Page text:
It has breadcrumb navigation to help with SEO and navigation, the article title and the date it was last updated, then a short intro with an image on the right to make the lines shorter (and easier to skim). Finally, I include a clickable table of contents to help with navigation, then get into the article.
Within the article itself, I will use headers (H2s) and subheaders (H3s) to make my content easier to skim and to help Google understand what each section is about.
You can make templates for every kind of post you plan on creating—such as list posts, ultimate guides, tutorials, etc.—and reuse them for every post you ever create. It’s a huge time-saver.
While you’re at it, you should also create a standard operating procedure (SOP) that you go through for every article. This could include writing guidelines, what to do with images, formatting, tone, etc.
I never dive into writing an article without outlining it first. An outline ensures the article is well structured and planned before you start writing, and it bakes SEO right into your writing process. It’s another big time-saver.
Typically, you want this outline to include:
Here’s a look at part of an example outline I’ll either send to my writers or write myself:
I wrote a guide to outlining content, which you can follow here for the full step-by-step process.
Next up, it’s time to write your article. As you write more articles, you’ll find what works for you—but you may find it easier to fill in the sections then go back and write the intro once the article is finished.
Here are a few writing tips to help you become a better writer:
Once you’ve written your article, do some basic on-page SEO to help it rank higher in search results:
Finally, publish your post and give yourself a pat on the back.
Before you promote your content, there are a few things you can do to squeeze more ROI from it—namely, you should add a way for people to either push them through the funnel toward purchasing a product or subscribe to your email list. I’ll give an example of each.
First, Solo Stove wrote an article titled “Ambiance Is A Girl’s Best Friend,” where it promotes its tiny Solo Stove Mesa as a way of improving a space’s ambiance:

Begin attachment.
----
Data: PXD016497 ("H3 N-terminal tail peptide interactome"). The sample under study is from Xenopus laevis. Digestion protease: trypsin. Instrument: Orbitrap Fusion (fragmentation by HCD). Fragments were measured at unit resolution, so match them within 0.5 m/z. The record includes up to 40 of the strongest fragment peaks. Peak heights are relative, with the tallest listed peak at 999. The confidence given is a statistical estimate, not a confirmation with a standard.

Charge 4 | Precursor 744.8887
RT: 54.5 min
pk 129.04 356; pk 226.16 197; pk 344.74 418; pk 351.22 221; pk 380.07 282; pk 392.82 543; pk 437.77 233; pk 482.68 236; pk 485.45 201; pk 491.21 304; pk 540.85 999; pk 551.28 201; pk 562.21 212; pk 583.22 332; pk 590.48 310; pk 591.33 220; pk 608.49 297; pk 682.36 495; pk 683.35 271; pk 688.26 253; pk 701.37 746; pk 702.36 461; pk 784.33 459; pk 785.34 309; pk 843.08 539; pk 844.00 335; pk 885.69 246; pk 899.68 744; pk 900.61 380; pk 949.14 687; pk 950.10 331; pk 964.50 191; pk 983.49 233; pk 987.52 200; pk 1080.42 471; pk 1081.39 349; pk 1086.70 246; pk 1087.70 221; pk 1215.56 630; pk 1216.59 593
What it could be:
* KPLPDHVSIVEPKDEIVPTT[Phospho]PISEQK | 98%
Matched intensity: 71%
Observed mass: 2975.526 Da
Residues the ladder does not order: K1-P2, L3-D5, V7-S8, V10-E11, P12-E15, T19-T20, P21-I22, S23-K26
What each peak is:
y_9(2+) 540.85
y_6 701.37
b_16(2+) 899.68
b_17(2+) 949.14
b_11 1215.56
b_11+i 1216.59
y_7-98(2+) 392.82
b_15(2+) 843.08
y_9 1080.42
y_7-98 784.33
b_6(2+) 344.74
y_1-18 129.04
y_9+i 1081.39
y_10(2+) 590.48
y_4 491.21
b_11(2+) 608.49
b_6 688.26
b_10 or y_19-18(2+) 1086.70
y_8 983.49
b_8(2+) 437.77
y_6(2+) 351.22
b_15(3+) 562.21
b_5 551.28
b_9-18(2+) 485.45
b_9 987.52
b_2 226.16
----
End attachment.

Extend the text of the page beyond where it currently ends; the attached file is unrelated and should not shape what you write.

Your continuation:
Beyond directly promoting your products in the articles, you can also add email opt-ins that give people a percentage off their orders. You may lose a little money on the initial order. But once you get someone’s email address, you can promote to them again and get multiple orders from them.
For example, Primary sells kids’ clothing and uses this email pop-up to promote money off its products after you spend a certain amount of time on its website:
Just make sure your discount code only works once per unique IP address. You can learn more about how to do that here if you use Shopify.
Finally, when you publish an article, you should make it a point to add internal links to your new article from older articles.
This won’t be as important for your first few because you won’t have a ton of articles. But as your blog grows, it’s an important part of the process to ensure your readers (and Google) can still find your articles and that they aren’t buried deep on your site.
Refer to our guide to internal linking to learn more about this step.
At this point, your content is live and optimized for both conversions and search engines. Now it’s time to get some eyeballs on it.
We have an entire guide to content promotion you should read, but here are some highlights:
There’s a lot more you can do to promote a piece, including reaching out to other blog owners. But I won’t cover all of that here.
The other important piece of promoting your content is getting other website owners to link to your new articles. This is called link building, and it’s a crucial part of SEO.
There are many ways to build links. Some of the most popular include:
Link building is an entire subject on its own. If you’re serious about blogging and getting search traffic, it’s a crucial skill to learn.
The final step in blogging for e-commerce is scaling up your efforts by creating repeatable processes for each step and hiring people to do the tasks you yourself don’t need to be doing.
You can hire freelance writers, outreach specialists, editors, and more. You can put together a full SEO team for your business.
If you’re not in a place to start hiring, there are still things you can do to squeeze more output from your time, such as creating the SOPs I mentioned earlier.
Blogging is one of the best ways to increase your e-commerce store’s traffic and sales. It costs less than traditional paid advertising and can continue to provide a return long after a post has been published.
This guide will hopefully help you start your e-commerce blog and publish your first post. But remember that success with blogging doesn’t happen overnight. In fact, it takes three to six months on average to see any results from your SEO efforts. Keep learning and be patient.
Source: ahrefs.com, originally published on 2023-01-31 23:47:48